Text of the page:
I May Destroy You and Chewing Gum creator and actor Michaela Coel is writing her first book, titled Misfits: A Personal Manifesto.
To be published in the UK and US in September, the book will draw on topics covered in Coel’s MacTaggart lecture at the Edinburgh Festival in 2018. In her speech, which drew audible gasps from the audience, Coel spoke about the barriers and racism she had experienced as a young black woman working in the television industry, as well as her own sexual assault.
During the lecture, in which she frequently praised the creativity and persistence of people written off by others as misfits, she announced her own definition of the word: “The term misfits takes on dual notions; a misfit is one who looks at life differently. Many however, are made into misfits because life looks at them differently; the UK’s black, Asian, and ginger communities for example … The term can be cross-generational and crosses concepts of gender or culture, simply by a desire for transparency, a desire to see another’s point of view. Misfits who visibly fit in will sometimes find themselves merging with the mainstream, for a feeling of safety.
“Of late, channels, production companies, and online streaming services have found themselves scrabbling for misfits like kids in a playground scrabbling for sweets – desperate for a chew, not sure of the taste of these sweets, these dreams, just aware they might be very profitable,” she added. “Is it important that voices used to interruption get the experience of writing something without interference at least once?”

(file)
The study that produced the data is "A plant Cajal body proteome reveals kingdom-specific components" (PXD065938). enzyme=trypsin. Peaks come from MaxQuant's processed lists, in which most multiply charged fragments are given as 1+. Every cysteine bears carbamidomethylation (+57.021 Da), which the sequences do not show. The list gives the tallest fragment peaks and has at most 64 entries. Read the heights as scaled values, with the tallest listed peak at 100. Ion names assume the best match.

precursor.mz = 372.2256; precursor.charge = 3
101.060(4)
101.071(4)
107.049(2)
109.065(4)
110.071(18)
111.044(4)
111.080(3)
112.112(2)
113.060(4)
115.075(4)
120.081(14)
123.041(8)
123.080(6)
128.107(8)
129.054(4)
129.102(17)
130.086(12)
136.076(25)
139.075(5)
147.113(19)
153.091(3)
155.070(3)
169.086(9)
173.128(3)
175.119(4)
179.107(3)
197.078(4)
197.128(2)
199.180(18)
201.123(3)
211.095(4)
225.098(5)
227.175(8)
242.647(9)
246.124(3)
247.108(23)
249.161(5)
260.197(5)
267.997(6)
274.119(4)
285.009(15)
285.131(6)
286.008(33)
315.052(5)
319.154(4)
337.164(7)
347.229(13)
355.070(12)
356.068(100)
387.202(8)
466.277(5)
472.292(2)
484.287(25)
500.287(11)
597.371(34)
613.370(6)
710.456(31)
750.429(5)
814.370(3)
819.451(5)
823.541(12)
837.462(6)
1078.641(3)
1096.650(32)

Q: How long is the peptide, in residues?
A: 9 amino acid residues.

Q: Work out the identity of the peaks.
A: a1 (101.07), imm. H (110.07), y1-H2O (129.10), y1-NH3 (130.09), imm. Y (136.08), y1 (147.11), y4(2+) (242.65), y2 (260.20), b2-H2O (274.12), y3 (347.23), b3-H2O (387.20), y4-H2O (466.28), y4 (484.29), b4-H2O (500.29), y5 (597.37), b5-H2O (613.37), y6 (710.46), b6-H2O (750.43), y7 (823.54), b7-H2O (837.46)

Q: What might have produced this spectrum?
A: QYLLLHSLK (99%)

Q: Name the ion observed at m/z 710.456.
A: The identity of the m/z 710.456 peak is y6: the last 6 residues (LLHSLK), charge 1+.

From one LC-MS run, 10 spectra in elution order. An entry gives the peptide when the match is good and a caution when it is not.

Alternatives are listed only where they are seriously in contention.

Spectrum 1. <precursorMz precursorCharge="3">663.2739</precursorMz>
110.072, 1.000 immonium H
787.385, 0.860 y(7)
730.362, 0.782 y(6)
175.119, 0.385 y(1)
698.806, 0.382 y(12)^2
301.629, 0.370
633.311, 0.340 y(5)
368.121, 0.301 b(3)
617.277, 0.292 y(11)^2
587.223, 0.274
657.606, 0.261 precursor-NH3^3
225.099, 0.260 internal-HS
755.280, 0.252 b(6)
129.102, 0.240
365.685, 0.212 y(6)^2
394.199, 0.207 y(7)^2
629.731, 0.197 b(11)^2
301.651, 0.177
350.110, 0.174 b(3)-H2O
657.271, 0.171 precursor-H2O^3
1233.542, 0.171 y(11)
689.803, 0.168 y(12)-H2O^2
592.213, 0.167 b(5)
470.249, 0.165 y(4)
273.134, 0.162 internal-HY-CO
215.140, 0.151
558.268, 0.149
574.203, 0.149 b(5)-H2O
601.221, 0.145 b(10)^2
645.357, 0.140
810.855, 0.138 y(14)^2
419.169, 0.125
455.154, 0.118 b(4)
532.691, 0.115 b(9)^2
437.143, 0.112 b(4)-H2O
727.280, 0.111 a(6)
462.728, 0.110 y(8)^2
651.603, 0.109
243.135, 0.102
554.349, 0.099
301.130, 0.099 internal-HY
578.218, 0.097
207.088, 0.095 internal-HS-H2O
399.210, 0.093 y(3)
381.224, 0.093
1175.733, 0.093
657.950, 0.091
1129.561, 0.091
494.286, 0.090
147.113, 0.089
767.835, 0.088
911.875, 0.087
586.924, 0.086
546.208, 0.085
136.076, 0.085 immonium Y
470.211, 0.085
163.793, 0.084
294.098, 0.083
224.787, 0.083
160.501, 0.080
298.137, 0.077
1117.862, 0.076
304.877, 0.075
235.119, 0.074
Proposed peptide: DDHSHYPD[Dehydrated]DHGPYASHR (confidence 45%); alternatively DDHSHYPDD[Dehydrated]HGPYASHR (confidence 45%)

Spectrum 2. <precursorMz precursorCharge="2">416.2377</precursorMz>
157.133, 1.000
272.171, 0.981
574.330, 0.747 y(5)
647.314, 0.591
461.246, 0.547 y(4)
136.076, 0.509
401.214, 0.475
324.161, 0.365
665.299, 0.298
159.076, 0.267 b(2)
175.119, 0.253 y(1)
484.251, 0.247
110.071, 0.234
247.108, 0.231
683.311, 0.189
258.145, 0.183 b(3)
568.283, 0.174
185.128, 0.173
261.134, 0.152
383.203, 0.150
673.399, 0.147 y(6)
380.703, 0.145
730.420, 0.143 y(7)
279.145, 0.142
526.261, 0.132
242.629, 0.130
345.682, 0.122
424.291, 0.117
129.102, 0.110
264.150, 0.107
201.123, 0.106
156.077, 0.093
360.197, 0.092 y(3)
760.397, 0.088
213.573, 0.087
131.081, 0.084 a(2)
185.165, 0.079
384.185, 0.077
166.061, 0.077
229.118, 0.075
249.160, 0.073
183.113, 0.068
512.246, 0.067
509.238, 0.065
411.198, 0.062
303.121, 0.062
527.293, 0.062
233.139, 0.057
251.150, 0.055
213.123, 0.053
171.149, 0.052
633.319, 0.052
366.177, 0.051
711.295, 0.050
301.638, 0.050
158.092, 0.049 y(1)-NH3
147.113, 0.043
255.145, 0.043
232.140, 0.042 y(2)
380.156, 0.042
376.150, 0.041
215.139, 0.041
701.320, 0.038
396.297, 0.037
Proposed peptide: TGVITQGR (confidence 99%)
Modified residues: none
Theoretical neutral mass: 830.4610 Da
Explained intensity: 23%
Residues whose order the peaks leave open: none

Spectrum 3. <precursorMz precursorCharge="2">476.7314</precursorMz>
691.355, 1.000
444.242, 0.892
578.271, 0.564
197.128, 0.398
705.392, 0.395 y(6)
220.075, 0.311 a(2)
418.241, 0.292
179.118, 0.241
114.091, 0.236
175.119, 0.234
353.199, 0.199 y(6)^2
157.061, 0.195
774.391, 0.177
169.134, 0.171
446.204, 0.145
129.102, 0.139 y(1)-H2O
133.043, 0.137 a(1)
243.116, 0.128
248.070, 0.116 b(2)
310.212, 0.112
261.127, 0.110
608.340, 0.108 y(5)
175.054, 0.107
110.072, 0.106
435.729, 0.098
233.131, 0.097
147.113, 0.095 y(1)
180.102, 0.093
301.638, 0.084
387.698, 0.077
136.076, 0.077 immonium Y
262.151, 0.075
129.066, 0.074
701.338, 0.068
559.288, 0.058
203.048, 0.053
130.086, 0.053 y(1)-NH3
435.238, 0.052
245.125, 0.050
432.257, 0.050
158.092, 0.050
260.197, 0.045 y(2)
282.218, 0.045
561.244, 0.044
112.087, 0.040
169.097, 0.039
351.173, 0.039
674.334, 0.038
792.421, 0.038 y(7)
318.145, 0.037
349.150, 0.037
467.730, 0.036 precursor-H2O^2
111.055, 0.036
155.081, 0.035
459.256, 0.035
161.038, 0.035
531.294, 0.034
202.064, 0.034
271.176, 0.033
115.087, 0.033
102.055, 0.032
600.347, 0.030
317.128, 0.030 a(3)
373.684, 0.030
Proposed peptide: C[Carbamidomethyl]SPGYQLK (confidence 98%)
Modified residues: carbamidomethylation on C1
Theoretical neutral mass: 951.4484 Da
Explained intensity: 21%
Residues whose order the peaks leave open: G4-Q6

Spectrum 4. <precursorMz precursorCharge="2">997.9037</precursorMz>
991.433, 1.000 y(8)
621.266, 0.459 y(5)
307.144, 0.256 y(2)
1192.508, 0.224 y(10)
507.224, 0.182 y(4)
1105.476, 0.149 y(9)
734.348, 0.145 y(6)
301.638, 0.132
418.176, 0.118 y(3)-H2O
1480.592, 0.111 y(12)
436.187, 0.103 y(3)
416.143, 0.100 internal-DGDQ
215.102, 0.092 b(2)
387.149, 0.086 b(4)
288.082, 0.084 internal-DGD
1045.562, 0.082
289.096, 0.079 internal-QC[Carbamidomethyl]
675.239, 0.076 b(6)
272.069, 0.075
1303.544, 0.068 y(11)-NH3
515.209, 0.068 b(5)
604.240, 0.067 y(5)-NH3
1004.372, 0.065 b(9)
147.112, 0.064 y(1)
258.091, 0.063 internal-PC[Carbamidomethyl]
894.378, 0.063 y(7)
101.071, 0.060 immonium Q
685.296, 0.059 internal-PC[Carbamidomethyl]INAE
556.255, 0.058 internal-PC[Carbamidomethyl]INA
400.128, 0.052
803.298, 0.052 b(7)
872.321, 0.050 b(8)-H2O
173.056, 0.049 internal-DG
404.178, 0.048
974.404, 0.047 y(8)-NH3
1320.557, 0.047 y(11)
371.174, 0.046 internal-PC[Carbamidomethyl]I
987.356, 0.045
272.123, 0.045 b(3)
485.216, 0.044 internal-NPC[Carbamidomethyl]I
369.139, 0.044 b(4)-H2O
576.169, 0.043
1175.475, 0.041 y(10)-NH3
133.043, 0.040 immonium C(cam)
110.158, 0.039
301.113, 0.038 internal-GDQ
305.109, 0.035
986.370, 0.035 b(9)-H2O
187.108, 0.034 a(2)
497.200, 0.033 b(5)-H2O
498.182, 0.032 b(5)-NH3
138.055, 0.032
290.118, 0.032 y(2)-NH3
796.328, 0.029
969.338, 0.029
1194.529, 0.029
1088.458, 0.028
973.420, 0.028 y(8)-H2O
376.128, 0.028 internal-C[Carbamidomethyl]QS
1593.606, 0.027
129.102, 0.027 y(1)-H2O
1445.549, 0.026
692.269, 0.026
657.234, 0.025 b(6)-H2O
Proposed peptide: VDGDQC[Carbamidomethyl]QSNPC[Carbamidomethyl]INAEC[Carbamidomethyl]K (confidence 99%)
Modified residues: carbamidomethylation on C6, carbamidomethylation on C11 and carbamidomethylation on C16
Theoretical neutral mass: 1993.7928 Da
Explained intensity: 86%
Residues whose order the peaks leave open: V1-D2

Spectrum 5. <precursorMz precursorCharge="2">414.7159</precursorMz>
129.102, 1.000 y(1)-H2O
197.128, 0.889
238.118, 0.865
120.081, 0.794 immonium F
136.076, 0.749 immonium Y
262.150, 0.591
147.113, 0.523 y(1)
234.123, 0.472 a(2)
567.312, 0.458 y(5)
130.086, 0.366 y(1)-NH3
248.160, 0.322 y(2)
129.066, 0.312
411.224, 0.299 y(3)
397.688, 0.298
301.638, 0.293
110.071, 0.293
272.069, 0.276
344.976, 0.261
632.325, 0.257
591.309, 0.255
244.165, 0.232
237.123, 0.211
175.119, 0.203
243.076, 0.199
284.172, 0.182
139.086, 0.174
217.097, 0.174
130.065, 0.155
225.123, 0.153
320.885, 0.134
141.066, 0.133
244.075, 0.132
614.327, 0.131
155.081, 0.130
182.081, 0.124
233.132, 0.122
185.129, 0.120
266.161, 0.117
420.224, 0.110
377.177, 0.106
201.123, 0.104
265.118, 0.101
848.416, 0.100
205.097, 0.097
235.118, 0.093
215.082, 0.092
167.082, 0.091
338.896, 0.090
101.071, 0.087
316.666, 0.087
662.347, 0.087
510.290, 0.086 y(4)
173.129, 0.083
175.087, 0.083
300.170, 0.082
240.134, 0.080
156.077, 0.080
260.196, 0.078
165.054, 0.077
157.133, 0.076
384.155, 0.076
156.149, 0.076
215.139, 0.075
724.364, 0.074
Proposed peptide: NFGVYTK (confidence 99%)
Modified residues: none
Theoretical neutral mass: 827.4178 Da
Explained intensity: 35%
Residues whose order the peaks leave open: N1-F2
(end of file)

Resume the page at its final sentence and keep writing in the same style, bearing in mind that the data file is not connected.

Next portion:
Coel’s book has been acquired by UK publisher Ebury and Henry Holt in the US, in a deal negotiated with her agents.
Ebury said that in the book, she “makes a compelling case for radical honesty”. It will be “a rousing and bold case against fitting in”, the publisher added, and “a powerful manifesto on how speaking your truth and owning your differences can transform your life”.
Announcing the book on Monday, Marianne Tatepo, Ebury commissioning editor, said: “Ever since I first watched Chewing Gum, I knew that Michaela was one of a kind.” She described Misfits as “draw[ing] on the same kaleidoscope of ideas and emotions as her hit TV shows, and will inspire readers to reflect on their own relationship to power.”